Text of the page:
A video obtained by The Guardian allegedly shows the firefight in northern Iraq where Islamic State forces overran Kurdish Peshmerga troops and their American advisors, prompting the call for a "quick reaction force" of US Navy SEALs, one of whom was killed in the ensuing firefight.
The video shows American troops and possibly private security contractors dressed in civilian clothes in an intense firefight, exchanging fire from behind several vehicles that appear to have been damaged. Another part of the video shows a US military Blackhawk helicopter landing and taking off, as another aircraft circles nearby. The landing helicopter could be the aircraft used to evacuate the SEAL who was killed in the battle.
The fighting began when Islamic State militants breached the Kurdish forward lines about 20 miles north of Mosul at around 7:30am local time Tuesday, while an American team of advisers was at the village of Tel Asqof, approximately two miles away, a US military spokesperson said.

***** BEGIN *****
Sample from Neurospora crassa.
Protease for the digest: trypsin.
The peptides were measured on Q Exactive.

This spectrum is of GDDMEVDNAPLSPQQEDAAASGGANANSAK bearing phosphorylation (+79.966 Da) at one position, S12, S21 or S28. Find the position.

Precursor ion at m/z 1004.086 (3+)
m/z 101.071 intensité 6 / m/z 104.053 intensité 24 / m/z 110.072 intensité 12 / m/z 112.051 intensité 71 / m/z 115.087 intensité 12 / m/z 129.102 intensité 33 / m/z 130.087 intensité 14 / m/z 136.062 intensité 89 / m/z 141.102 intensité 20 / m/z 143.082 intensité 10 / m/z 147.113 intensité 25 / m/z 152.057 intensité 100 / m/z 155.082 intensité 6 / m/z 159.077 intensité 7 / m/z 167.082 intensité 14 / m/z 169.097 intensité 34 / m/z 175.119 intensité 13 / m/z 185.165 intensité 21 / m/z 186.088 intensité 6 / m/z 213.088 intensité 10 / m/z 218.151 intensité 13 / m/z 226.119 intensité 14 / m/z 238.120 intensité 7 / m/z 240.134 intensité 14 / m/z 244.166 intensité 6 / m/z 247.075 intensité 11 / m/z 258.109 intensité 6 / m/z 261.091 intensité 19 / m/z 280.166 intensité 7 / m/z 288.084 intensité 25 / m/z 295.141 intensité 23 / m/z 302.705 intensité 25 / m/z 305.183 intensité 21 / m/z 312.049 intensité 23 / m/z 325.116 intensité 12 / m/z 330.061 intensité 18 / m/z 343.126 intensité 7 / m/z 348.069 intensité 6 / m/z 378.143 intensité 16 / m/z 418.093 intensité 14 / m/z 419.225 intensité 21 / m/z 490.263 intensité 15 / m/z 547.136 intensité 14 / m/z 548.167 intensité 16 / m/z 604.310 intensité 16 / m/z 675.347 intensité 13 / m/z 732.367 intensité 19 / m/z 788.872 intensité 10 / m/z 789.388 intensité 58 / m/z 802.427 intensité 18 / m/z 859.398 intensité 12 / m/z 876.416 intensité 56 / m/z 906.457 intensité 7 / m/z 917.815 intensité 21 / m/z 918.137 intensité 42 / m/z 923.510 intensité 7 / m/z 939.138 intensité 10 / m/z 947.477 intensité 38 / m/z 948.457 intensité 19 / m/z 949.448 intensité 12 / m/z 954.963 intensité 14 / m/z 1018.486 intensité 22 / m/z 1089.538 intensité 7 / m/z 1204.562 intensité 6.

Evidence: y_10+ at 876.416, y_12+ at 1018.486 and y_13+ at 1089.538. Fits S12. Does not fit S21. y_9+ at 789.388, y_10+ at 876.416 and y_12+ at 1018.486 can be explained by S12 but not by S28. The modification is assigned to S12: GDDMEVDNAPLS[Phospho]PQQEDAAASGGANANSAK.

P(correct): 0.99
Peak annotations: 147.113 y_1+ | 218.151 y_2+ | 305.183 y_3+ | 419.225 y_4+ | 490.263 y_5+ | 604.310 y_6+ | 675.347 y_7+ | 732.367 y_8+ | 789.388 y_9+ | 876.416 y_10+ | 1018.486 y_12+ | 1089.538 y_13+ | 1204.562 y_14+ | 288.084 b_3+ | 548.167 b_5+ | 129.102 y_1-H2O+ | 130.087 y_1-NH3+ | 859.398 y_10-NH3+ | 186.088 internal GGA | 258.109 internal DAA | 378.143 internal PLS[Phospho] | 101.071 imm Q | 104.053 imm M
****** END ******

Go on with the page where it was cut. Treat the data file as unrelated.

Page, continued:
The American advise and assist team called in the quick reaction force about 20 minutes later after becoming involved in the firefight with Islamic State forces, he said.
Petty Officer First Class Charles Keating IV, a member of the quick reaction force which was comprised of special operations forces, was struck by "direct fire" at approximately 9:30am local time, Army Colonel Steve Warren told a Pentagon briefing.
Keating was evacuated within an hour, but died of his wounds, Warren said.
The elite serviceman was the third American to be killed in direct combat since a US-led coalition launched a campaign in 2014 to "degrade and destroy" Islamic State and is a measure of its deepening involvement in the conflict.
Coalition aircraft carried out air strikes after the attack, killing more than 50 Islamic State militants, Warren said, adding that the attack included at least 145 Islamic State militants and was one of the largest recent attacks by the group.
He said quick reaction forces are formed on a mission-by-mission basis depending on the threat level, distance of the threat and other factors, Warren added.
"I don't want you to think that there is some sort standing [quick reaction force] out there in the sky somewhere that can respond to anything that happens across the entire battle field," he said.